One of the initial reasons that I began writing this blog was that I wanted an outlet for sharing my collection of autographed AFL trading cards. My collection began several years ago, when I purchased a lot of autographed San Diego-related baseball and football memorabilia from the 1960s, that included a partially autographed 1963 Fleer football set. I immediately fell in love with that set, and it soon became evident to me that completing it (and eventually the other AFL sets) in autographed form would be the focus of my collections for the forseeable future.
The process of building that collection has brought me closer to the AFL that I would have imagined. In purchasing raw cards, tracking down former players, writing letters and looking for previously signed cards, I was forced to learn about the athletes featured on these little pieces of cardboard. Where did they grow up? Where did they attend college? How long was their career? What did they do after retiring from the game? Are they still living, or did they pass away at an early age? I asked all of these questions, and many more, to glean information on a great many of the players featured in this collection. And like any meaningful hobby, this collection has brought me joy. It has been a source of frustration. At times it has provided some mental challenge, and though I have yet to actually complete a set, it has given me a sense of accomplishment to get as far along as I have.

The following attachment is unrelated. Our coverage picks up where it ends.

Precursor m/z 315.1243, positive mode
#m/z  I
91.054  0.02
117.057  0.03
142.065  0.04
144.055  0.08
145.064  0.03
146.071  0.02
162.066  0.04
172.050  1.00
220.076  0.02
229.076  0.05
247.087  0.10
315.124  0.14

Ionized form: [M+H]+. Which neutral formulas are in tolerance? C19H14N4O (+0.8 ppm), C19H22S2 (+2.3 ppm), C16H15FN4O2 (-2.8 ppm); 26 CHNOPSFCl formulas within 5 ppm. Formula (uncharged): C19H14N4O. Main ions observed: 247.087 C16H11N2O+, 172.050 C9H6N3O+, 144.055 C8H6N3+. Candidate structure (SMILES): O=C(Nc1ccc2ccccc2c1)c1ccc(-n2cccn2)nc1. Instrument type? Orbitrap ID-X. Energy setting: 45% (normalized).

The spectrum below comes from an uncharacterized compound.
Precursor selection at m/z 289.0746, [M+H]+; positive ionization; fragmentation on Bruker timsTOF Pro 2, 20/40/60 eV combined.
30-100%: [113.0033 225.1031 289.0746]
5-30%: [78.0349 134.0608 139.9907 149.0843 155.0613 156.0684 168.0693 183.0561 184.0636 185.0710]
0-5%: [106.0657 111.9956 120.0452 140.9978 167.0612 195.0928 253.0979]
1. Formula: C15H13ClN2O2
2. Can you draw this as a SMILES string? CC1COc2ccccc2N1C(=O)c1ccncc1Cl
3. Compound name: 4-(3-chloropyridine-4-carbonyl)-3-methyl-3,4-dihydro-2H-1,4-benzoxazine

Last night I finished uploading the regular issue sets into a new gallery titled Autographed AFL Trading Card Sets. I encourage you to spend some time looking through the gallery. Take a look at the 1963 Fleer set, my favorite of all. Then check out 1965 Topps, which has the Joe Namath rookie card. Maybe jump over to the 1960 Fleer set, which was released so early in the season that nearly a third of the players featured had been cut by the time the cards were released, and thus never actually played in an AFL game. There are interesting cards, photos, and stories throughout the gallery.
It is my hope that the gallery will serve multiple purposes. For AFL fans, I hope that viewing the cards brings back memories of childhood, purchasing packs of trading cards from your neighborhood market, and perhaps getting them signed while attending a game. For collectors, I would like the scanned cards to serve as autograph exemplars that people can refer to before purchasing autographed items of their own. For former players I hope that his collection proves that their efforts on a football field some 50 years ago have not been forgotten, and still draw the admiration and respect of fans to this day. For me, it allows me to show off a bit, and share something that I enjoy very much, with people across the country.
So grab a cool drink, maybe a bag of chips, and take a look at some cards. I think that you will find it to be time well-spent.